Some argue that mediation weakens the concept of domestic abuse as a felony. Rather than getting imprisoned, the criminal is allowed to flee unnoticed. When an attacker is allowed to participate in the conciliation process, it should be assumed that there would be no negative consequences about his or her conduct, allowing the abuser to avoid responsibility and the survivor to feel partially responsible.
The idea is that counselling will reduce domestic violence to a minor infraction, allowing the suspect to begin abusing the survivor. While the other side argues that, in the process, as the suspect admits to committing such a felony, the victim's sense of self-denial is reduced due to the mindset itself. Mediation is often victim-centric rather than society-centric so that it prevents prosecuting the criminal purely to cause social dissuasion. As a result, victim-offender settlement by mediation shifts the criminal justice framework by putting the victim at the centre of the operation rather than on the periphery.
LEGISLATION FOR MEDIATION
The Code of Civil Procedure (CPC) was amended in 2002 to incorporate mediation as an Alternative Dispute Resolution (ADR) process, and Section 89 was included. The court can decide if a case should be referred to mediation, arbitration, or judicial settlement by Lok Adalats for an amicable resolution under this section. It’s known as ‘court-ordered mediation’. Whether they refuse to do that, the trial will continue; if they do so satisfactorily, a reply will be submitted to the court, and the matter will be resolved. It’s also classified as pre-litigation mediation, and it refers to parties that request mediation without resorting to court intervention or appeal.
Domestic violence is a criminal offence in India under Section 498A of the Indian Penal Code, and it is dealt with in court according to due process. However, mediation between the sides has often been used to resolve disputes amicably. Section 30 of the Arbitration & Conciliation Act applies to mediation in resolving disputes, while Section 89 of the CPC refers to mediation before a tribunal that deals with ‘political’. Domestic abuse is a non-compoundable offence under Section 498-A of the Indian Penal Code, and no concession is permitted. The trials, on the other hand, have chosen a particular path.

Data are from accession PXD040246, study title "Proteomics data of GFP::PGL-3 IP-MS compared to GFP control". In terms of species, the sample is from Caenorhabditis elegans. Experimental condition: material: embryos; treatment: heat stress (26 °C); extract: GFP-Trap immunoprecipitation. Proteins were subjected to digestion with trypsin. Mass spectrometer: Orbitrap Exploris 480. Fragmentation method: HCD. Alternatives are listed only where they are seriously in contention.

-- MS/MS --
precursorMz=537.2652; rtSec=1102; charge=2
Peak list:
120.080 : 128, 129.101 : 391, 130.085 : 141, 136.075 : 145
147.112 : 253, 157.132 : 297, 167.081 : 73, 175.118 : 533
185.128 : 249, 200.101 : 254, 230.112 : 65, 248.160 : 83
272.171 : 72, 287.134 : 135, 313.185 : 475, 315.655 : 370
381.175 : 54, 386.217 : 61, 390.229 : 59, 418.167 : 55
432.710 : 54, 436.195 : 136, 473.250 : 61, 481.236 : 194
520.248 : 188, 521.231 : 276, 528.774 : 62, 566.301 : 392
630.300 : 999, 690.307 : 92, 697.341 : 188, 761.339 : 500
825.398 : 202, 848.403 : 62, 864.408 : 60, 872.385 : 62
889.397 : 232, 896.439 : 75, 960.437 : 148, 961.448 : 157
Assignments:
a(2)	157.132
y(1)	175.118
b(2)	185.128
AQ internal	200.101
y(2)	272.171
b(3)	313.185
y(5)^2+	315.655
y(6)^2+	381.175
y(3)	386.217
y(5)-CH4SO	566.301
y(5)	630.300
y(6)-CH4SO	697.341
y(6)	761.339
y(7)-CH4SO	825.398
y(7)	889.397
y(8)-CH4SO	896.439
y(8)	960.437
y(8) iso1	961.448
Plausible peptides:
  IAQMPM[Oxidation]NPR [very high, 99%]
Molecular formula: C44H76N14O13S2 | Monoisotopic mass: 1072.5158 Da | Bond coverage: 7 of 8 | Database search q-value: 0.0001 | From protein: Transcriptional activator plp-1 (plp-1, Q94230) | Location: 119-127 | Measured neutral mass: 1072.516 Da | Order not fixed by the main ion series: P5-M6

RELEVANT CASE LAWS
While an offence punishable under Section 498—Indian Penal Code is not compoundable, the Supreme Court ruled in K. Srinivas Rao v. D.A. Deepa that “while an offence punishable under Section 498—Indian Penal Code is not compoundable, in situations where the parties are willing and when the trial court seems to have elements of the resolution, the parties should be guided to discuss the possibilities of settlement via mediation.”
The High Court of Kerala also held in T. Vineed v. Manju S. Nair that it was the court’s duty to the public to seek alternate dispute settlement diligently. It is not just the court's statutory obligation to assign disputes to mediation, to put it another way. This imposed liability presents the parties with a variety of options for seeking justice. As a result, there is a lot of scrutiny on the lower and higher courts.
In Praveen Singh Ramakant Bhadauriya vs Neelam Praveen Singh Bhadauriya, the Supreme Court permitted the parties to quash proceedings under the Domestic Violence Act after granting a divorce.
This demonstrates that the Indian judiciary supports mediation as a means of resolving domestic abuse problems.
This Article Does Not Intend To Hurt The Sentiments Of Any Individual Community, Sect, Or Religion Etcetera. This Article Is Based Purely On The Authors Personal Views And Opinions In The Exercise Of The Fundamental Right Guaranteed Under Article 19(1)(A) And Other Related Laws Being Force In India, For The Time Being. Further, despite all efforts made to ensure the accuracy and correctness of the information published, White Code VIA Mediation and Arbitration Centre shall not be responsible for any errors caused due to human error or otherwise.